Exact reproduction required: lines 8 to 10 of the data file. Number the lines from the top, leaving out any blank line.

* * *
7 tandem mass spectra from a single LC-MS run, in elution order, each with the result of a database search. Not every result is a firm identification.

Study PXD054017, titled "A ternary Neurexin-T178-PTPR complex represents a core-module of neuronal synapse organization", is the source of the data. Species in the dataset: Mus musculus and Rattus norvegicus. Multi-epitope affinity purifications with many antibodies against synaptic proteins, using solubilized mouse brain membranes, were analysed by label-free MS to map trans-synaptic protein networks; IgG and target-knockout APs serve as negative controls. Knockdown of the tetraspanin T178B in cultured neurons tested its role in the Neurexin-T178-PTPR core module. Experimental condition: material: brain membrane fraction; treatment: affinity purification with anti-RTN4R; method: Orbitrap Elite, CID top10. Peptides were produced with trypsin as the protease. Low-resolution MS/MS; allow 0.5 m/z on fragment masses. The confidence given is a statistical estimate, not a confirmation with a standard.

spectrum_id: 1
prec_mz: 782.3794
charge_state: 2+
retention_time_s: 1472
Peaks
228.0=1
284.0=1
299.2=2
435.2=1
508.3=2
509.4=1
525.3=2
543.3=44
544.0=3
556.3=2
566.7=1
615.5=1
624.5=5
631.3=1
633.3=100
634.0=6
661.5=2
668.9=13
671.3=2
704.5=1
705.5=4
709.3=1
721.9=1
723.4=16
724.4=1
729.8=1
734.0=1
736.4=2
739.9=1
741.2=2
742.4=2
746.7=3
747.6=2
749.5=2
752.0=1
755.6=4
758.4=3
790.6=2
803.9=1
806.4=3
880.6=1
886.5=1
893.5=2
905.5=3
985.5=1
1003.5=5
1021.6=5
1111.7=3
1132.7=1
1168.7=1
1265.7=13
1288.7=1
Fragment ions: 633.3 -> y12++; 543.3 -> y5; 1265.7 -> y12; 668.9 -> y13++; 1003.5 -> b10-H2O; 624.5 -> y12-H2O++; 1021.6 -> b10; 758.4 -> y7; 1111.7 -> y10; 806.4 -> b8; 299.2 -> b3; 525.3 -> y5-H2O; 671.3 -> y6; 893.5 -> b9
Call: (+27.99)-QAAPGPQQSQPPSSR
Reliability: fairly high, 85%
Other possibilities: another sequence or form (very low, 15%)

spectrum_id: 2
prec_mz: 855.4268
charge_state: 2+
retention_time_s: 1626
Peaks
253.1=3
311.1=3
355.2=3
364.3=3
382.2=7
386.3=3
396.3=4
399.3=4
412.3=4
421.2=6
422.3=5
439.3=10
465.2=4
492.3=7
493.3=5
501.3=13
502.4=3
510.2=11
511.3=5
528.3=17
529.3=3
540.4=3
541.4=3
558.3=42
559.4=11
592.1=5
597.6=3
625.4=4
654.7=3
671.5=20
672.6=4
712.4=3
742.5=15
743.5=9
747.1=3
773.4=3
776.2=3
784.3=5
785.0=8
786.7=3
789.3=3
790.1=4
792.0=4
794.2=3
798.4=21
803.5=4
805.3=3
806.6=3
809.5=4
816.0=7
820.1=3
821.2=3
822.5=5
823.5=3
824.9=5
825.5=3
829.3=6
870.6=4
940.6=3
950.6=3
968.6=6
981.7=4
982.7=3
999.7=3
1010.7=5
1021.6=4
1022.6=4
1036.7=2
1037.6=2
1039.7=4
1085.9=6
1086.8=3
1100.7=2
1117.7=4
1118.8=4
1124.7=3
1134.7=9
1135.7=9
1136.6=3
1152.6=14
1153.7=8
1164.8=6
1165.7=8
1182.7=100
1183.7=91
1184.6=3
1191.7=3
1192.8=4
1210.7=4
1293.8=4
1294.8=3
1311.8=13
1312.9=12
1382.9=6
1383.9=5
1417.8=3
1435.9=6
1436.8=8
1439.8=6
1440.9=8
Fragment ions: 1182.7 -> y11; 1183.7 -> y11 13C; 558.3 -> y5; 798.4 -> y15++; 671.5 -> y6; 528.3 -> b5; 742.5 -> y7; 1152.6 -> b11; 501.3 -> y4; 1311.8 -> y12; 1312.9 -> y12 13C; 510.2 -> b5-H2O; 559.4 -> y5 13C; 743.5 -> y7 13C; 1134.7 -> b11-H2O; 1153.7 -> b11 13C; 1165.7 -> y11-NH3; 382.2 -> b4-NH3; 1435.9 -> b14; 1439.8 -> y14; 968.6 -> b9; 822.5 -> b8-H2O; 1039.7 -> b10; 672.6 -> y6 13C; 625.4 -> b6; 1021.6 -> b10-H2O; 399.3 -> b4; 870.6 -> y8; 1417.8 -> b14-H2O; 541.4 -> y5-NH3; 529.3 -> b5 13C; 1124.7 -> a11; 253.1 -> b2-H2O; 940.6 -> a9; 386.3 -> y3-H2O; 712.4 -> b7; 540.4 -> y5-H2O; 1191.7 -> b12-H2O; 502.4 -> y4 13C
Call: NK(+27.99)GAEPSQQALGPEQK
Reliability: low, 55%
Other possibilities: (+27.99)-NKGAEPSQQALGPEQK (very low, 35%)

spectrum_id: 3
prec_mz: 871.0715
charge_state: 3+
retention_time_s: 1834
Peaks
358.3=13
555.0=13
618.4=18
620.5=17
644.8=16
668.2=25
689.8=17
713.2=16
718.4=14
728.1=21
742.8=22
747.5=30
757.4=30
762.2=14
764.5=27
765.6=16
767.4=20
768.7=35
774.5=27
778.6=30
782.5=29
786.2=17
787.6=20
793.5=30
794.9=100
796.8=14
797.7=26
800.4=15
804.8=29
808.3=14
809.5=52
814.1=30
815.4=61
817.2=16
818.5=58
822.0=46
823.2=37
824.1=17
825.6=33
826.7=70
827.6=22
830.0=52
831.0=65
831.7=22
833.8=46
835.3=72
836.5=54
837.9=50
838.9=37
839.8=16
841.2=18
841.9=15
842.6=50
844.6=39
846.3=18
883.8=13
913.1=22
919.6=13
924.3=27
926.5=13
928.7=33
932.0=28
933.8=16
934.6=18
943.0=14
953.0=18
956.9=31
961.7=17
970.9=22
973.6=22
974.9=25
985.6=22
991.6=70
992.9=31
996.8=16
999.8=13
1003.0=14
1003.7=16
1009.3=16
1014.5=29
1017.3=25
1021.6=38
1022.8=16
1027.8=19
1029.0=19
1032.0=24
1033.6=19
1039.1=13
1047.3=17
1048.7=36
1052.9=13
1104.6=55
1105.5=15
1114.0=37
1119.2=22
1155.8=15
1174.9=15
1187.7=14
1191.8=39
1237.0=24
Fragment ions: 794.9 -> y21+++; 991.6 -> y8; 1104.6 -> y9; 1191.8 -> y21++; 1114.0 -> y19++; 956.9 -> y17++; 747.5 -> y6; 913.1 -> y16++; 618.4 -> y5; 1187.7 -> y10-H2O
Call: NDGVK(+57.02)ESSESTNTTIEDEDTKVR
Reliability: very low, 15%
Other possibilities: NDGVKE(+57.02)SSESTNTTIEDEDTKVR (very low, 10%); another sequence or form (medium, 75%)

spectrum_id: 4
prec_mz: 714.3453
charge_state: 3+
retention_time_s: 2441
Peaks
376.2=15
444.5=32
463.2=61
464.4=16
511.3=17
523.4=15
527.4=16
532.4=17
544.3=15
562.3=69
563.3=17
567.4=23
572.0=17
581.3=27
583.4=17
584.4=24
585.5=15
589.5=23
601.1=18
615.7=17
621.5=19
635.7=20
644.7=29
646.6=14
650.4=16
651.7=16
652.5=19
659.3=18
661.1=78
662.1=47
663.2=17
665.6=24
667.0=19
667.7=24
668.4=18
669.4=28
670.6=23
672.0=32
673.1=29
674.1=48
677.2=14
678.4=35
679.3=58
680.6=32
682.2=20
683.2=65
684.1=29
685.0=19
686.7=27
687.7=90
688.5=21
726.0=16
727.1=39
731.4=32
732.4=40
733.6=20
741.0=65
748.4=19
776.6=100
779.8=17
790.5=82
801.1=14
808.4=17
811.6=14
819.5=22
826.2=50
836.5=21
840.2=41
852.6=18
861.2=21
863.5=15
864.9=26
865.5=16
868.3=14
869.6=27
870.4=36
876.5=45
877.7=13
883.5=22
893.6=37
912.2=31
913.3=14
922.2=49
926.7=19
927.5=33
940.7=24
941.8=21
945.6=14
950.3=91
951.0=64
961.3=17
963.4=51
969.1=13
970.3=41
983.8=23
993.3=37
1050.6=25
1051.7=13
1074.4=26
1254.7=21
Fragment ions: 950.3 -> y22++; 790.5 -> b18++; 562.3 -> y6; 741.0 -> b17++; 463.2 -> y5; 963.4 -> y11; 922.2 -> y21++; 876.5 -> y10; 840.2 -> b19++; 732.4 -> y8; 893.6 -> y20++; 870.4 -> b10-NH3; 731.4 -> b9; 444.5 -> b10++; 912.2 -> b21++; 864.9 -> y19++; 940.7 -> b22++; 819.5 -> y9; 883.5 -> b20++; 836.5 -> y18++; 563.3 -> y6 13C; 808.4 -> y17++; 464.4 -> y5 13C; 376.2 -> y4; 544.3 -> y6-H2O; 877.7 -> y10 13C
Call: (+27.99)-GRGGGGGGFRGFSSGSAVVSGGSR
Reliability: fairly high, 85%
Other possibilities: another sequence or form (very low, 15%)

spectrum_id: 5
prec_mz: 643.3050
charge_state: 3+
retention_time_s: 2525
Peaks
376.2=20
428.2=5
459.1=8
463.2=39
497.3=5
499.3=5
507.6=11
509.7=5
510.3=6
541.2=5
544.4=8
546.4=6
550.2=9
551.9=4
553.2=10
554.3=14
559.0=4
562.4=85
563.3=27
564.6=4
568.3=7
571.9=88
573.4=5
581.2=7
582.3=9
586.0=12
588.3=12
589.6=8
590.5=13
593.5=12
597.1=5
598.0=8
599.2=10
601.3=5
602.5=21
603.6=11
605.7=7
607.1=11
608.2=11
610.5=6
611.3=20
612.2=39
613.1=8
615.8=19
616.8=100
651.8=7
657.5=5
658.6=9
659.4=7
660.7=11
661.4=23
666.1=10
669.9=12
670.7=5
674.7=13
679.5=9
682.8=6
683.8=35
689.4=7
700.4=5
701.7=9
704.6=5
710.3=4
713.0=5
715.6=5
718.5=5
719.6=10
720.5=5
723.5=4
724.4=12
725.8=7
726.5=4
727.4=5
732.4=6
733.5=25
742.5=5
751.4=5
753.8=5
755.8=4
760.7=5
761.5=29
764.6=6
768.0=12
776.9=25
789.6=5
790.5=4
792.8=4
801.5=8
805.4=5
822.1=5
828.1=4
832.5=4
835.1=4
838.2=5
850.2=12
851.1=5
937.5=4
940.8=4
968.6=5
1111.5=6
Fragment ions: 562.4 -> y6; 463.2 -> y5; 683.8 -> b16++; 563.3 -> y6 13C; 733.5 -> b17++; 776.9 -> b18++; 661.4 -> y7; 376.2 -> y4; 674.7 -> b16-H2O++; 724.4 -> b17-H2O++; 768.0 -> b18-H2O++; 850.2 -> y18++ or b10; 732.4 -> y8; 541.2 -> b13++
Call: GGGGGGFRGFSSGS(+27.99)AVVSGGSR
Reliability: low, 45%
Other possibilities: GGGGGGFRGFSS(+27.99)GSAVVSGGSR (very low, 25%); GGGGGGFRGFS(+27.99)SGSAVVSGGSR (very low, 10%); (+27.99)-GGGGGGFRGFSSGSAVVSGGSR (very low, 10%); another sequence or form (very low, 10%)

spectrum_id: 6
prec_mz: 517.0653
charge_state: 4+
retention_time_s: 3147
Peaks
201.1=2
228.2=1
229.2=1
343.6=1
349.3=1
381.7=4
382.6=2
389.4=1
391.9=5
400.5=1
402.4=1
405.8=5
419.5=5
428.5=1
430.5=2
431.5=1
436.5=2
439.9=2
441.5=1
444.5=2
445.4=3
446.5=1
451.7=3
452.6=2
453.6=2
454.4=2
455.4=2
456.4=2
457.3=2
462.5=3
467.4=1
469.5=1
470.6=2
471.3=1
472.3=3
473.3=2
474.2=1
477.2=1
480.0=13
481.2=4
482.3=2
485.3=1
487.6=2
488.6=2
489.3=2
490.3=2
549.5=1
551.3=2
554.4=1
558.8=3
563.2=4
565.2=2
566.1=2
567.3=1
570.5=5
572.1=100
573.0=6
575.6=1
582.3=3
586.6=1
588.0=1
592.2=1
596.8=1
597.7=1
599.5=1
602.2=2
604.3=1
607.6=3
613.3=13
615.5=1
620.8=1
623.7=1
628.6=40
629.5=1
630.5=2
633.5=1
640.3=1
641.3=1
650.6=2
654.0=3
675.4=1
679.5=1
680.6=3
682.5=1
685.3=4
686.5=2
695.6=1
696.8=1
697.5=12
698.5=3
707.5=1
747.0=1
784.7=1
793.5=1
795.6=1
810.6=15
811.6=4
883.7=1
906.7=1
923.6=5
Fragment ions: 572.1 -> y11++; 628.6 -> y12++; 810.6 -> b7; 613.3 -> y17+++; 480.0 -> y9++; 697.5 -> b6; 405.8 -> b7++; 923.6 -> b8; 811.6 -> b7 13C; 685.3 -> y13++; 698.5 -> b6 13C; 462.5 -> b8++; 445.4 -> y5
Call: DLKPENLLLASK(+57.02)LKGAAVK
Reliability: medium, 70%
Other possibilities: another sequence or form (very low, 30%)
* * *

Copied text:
228.0=1
284.0=1
299.2=2